By Michael I. Sanders
Though it remains unclear whether the Senate’s swift actions in response to the recent Inspector General’s audit of the Smithsonian Institution are a sign of things to come, there is no doubt that nonprofit compensation packages and governance structures have been subject to scrutiny of late.
And Congressional outrage over excesses at the Smithsonian offer several lessons for the rest of the nonprofit community.
When it comes to compensation, recent figures from the IRS show that only 51 percent of public charities attempt to satisfy its procedural test for “reasonableness.”
In light of the Smithsonian situation, it is now even more important that nonprofits ensure that:
* Compensation committees are composed of board members who have no personal stake in the compensation being determined.
* Comparability data used in assessing the compensation package should include at least three similar positions in similar organizations, expert compensation studies, or other relevant data.
* Documentation supporting the governing body’s decision should be maintained, including the term of the approved transaction; the date approved, the members of the decision-making body present during the debate and who voted on it; the comparability data that was used and how it was obtained; and any actions by members of the decision-making body having a conflict of interest
Several commentators have also raised questions about the Smithsonian’s board of governors, stemming from the fact that it approved former Director Small’s expenses and compensation package. They point to the board’s composition as a factor in this, noting its high-profile members may not have had the time necessary to effectively manage the organization.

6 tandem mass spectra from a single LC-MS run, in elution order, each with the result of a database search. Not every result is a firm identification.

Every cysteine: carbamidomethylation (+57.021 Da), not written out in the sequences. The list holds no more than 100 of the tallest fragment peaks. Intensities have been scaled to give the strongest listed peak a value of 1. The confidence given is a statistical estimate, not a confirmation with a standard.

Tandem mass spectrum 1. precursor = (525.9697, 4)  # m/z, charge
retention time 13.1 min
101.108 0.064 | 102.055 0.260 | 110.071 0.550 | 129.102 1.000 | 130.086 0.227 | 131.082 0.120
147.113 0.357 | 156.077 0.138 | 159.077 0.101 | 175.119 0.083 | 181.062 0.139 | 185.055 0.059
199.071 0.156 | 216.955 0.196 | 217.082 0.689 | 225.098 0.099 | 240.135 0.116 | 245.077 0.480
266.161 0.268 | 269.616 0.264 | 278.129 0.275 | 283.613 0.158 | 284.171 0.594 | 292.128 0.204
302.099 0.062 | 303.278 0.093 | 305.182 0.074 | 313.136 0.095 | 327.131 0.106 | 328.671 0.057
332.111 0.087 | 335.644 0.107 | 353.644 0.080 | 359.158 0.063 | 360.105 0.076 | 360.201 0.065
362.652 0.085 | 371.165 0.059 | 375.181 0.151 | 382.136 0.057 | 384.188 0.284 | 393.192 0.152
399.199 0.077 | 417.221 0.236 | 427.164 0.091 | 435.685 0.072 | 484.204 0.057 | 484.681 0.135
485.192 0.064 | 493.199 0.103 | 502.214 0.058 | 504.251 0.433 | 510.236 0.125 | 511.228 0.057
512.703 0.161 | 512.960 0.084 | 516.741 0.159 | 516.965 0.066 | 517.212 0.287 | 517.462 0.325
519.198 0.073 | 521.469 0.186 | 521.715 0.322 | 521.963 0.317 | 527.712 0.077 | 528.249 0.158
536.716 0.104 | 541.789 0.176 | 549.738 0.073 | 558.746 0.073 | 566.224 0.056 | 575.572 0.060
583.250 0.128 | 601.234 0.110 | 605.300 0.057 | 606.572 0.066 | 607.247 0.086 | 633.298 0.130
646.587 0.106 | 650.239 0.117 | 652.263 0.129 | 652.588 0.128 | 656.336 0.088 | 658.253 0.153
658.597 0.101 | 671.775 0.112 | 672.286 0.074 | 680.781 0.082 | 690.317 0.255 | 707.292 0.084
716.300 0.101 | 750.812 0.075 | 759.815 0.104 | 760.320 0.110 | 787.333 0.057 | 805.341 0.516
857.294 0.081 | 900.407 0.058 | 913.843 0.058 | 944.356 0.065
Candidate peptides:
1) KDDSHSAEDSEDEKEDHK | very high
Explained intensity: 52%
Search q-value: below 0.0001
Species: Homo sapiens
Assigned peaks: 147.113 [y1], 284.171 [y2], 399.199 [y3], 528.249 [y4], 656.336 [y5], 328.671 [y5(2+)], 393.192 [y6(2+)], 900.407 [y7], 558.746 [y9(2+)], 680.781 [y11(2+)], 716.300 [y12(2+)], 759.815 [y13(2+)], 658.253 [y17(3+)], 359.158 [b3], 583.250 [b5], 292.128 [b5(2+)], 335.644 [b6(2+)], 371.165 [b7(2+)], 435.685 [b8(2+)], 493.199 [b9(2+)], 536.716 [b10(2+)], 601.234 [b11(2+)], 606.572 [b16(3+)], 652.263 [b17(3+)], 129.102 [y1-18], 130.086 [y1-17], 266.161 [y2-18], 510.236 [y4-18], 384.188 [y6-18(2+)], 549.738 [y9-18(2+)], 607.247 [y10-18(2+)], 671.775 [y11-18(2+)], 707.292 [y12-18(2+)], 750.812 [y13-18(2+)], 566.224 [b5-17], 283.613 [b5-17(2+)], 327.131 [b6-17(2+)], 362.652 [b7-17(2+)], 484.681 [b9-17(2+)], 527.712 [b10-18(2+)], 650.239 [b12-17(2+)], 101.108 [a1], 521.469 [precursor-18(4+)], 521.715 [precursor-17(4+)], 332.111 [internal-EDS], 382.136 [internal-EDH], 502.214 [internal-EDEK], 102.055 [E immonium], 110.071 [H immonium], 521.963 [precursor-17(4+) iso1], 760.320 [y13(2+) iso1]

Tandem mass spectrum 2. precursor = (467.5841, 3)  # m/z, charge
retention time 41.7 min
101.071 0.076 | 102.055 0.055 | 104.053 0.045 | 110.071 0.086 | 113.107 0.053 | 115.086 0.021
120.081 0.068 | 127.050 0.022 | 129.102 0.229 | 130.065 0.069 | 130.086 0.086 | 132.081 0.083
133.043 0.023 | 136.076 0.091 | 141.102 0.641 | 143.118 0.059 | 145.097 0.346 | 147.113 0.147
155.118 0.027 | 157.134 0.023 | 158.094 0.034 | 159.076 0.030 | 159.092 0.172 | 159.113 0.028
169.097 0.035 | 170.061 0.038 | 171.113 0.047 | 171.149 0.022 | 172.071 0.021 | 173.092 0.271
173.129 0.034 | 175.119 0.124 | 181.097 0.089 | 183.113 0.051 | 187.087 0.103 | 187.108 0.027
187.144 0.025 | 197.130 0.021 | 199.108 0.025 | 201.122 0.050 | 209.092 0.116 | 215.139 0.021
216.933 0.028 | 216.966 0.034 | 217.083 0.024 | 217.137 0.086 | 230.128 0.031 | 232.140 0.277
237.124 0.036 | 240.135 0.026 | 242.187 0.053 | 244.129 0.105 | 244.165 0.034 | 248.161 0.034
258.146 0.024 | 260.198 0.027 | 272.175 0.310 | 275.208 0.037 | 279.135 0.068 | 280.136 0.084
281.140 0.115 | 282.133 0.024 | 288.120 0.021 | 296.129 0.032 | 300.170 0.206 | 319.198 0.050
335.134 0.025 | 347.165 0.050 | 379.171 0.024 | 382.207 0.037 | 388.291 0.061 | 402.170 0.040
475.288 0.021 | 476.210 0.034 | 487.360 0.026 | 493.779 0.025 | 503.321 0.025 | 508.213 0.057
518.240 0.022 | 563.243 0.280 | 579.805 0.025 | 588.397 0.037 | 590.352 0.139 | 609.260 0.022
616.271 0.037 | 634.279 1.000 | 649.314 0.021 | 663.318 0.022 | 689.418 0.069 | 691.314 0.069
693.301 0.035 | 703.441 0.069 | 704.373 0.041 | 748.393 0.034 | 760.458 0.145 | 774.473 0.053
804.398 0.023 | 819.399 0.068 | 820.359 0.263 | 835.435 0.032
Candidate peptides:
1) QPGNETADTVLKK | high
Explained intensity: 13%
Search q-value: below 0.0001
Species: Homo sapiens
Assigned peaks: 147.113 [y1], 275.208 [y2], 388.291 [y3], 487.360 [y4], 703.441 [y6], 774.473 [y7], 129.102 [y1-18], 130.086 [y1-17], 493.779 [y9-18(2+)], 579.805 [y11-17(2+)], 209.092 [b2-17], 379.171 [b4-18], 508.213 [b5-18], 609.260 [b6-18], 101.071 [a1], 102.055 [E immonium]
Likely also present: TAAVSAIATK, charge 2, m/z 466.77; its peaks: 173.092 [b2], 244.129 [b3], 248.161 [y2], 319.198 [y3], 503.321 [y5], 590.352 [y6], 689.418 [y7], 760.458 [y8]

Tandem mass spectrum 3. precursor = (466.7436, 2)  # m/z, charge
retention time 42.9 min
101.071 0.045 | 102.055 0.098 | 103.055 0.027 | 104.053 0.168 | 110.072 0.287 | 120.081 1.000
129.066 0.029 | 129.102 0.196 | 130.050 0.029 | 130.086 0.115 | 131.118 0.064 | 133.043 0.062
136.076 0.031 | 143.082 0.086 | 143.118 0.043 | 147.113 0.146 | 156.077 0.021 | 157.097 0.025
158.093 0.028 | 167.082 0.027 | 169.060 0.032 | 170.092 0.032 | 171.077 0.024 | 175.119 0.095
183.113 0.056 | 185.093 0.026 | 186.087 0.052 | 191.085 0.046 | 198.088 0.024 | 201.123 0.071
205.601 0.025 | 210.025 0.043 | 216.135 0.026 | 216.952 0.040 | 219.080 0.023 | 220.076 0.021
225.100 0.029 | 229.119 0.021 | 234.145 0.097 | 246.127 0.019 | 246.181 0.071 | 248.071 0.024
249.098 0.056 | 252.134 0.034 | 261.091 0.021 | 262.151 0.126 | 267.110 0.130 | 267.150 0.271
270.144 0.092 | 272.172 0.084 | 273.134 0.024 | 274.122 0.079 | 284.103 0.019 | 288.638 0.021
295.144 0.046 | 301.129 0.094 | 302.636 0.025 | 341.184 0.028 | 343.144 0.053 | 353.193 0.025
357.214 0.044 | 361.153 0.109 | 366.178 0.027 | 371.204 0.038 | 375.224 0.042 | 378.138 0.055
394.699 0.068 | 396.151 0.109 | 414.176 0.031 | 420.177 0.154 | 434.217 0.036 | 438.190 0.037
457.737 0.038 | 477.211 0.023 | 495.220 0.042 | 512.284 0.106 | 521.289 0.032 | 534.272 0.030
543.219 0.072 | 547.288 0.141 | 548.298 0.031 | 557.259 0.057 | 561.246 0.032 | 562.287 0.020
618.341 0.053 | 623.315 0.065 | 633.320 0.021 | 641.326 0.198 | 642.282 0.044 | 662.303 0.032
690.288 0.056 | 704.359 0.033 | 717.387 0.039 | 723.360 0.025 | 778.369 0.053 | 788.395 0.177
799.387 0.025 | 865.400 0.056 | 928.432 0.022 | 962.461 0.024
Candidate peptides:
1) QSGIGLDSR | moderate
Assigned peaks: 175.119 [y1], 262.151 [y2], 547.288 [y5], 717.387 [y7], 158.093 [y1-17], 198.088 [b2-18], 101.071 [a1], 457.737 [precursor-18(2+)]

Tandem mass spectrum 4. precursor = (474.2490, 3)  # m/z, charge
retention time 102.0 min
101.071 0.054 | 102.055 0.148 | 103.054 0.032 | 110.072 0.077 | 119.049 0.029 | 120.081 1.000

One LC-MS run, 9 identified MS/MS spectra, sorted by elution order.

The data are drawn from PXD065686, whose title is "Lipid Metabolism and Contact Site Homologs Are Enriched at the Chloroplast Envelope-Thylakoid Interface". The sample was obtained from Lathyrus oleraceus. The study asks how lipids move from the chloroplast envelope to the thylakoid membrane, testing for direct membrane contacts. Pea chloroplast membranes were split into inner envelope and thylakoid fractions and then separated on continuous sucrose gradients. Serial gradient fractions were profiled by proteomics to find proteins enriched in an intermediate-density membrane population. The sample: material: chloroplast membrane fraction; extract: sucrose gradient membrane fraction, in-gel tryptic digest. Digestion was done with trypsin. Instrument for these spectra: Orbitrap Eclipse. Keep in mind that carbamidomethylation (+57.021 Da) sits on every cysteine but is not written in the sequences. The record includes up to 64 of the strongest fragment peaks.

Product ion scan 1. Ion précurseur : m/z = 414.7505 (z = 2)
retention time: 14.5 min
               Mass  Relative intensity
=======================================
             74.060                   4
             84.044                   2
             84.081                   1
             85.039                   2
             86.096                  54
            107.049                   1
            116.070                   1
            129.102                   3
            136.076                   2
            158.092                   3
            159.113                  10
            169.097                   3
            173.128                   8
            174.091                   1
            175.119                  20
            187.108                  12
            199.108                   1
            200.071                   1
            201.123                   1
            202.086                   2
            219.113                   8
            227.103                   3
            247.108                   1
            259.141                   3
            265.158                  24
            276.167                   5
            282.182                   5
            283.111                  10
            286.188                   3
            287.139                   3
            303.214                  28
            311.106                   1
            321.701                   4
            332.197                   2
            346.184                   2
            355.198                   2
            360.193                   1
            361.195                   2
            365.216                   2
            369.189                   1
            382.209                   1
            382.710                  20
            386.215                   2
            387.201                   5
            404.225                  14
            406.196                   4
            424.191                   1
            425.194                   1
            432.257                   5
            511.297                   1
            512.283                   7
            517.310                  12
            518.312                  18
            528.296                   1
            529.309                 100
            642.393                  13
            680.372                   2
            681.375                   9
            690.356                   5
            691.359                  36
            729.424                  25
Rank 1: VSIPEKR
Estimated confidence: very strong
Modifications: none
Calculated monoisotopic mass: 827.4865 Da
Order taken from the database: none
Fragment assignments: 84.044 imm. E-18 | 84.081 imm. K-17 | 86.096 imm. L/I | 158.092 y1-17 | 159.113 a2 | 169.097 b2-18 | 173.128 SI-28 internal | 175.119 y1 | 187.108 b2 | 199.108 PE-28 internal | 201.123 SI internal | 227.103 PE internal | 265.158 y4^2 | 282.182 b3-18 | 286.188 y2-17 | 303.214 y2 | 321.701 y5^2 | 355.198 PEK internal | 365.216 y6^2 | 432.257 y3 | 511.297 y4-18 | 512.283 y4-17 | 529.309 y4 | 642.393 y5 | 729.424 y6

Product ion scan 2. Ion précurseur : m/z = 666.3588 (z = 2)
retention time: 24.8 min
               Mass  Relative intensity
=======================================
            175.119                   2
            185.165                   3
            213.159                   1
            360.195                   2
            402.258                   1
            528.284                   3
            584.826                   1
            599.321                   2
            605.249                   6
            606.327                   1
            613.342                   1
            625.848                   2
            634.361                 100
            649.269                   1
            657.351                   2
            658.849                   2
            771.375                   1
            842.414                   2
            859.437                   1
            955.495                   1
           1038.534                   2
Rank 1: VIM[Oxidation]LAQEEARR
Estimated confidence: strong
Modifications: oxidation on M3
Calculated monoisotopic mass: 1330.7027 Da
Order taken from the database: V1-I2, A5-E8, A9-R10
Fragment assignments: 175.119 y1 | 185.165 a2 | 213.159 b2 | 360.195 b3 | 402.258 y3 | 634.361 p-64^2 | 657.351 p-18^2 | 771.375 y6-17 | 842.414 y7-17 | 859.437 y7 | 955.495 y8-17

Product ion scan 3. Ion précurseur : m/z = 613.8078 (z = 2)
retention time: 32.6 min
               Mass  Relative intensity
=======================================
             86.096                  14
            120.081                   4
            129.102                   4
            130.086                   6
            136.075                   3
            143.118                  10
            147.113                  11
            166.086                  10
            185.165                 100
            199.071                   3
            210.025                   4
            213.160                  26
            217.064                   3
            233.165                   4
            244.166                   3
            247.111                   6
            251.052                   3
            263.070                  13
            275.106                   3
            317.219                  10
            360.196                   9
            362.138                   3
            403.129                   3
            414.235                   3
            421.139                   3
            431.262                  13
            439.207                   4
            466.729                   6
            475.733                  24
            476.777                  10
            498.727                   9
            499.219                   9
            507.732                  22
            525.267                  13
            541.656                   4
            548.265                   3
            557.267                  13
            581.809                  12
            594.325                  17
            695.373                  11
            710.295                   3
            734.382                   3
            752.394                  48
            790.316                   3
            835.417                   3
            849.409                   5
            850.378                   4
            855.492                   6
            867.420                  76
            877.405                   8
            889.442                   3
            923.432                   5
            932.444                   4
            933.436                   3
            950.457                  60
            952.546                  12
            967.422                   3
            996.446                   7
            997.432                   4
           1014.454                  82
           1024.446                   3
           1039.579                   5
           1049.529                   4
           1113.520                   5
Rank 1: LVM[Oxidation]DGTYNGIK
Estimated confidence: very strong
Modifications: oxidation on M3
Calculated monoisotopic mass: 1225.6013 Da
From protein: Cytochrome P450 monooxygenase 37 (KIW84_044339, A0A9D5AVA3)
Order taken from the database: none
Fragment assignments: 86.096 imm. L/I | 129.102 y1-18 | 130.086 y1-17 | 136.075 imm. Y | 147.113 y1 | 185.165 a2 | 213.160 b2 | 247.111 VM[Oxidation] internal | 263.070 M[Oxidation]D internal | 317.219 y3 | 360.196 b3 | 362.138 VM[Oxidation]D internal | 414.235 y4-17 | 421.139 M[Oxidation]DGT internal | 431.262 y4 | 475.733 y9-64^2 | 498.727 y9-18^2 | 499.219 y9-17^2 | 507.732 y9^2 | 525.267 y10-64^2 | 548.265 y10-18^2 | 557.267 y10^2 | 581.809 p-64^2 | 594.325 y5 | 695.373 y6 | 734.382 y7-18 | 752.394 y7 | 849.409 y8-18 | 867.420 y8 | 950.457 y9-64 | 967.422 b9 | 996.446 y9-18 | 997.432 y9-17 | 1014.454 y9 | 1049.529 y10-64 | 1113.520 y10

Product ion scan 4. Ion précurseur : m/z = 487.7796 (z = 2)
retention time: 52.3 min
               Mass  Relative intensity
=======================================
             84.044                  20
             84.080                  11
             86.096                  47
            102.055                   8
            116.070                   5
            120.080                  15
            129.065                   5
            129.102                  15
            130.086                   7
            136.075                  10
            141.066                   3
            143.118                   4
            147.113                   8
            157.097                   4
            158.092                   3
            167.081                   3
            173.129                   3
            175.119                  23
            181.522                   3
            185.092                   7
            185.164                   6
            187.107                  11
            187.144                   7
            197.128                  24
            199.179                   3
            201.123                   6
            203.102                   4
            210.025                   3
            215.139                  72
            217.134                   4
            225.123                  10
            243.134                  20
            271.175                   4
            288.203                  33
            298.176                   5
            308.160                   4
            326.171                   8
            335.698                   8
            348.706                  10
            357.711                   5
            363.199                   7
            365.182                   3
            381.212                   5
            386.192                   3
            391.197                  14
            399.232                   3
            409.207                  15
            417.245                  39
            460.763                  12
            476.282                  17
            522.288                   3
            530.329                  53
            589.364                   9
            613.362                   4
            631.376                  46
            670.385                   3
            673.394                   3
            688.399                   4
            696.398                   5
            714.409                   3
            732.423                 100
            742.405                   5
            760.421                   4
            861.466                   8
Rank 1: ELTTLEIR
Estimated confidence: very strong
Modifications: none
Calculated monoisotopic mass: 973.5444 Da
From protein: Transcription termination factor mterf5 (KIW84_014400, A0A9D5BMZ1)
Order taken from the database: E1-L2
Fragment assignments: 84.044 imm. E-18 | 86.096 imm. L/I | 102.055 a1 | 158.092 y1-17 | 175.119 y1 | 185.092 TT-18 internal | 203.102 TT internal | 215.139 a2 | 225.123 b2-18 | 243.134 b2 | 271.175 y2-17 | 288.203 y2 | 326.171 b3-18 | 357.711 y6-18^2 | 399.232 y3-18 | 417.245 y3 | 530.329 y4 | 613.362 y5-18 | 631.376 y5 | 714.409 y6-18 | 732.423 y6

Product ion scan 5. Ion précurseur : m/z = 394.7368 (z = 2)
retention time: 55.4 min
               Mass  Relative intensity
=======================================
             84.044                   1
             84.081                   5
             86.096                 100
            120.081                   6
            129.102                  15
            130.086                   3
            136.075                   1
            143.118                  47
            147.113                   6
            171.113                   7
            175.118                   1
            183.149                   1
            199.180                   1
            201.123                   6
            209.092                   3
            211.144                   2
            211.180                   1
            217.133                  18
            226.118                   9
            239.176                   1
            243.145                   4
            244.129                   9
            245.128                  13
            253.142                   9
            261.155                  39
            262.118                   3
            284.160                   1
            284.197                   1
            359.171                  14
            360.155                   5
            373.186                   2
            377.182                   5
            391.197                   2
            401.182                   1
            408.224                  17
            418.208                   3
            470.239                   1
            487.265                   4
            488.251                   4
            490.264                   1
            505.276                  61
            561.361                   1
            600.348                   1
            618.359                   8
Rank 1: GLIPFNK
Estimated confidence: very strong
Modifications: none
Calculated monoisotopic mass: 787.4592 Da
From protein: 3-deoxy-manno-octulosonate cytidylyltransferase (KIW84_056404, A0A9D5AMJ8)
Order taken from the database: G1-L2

In this regard, boards should consist of directors who have both the time and the ability to effectively administer their responsibilities.
Boards of directors should also evaluate their current practices to ensure that directors are appropriately exercising their duties of care, loyalty, and obedience as they oversee the programmatic and fiscal operations of the organization.
It is also advisable to conduct a review of governing documents to ensure they provide effective guidance and reflect the requirements of state law.
These governing documents include the articles of incorporation, bylaws, mission statement, and policies on conflict of interest, compensation and expense practices.
There is no doubt that nonprofits today face an environment of heightened compliance scrutiny.
High-profile cases, such as the Smithsonian Institution’s case, should serve as a warning to others about the pitfalls that lie ahead for those that do not take steps now to review compensation and governance procedures, at a minimum.
Michael I. Sanders chairs the Tax Practice Group at Powell Goldstein LLP in Washington. He can be reached at firstname.lastname@example.org or 202.624.7308.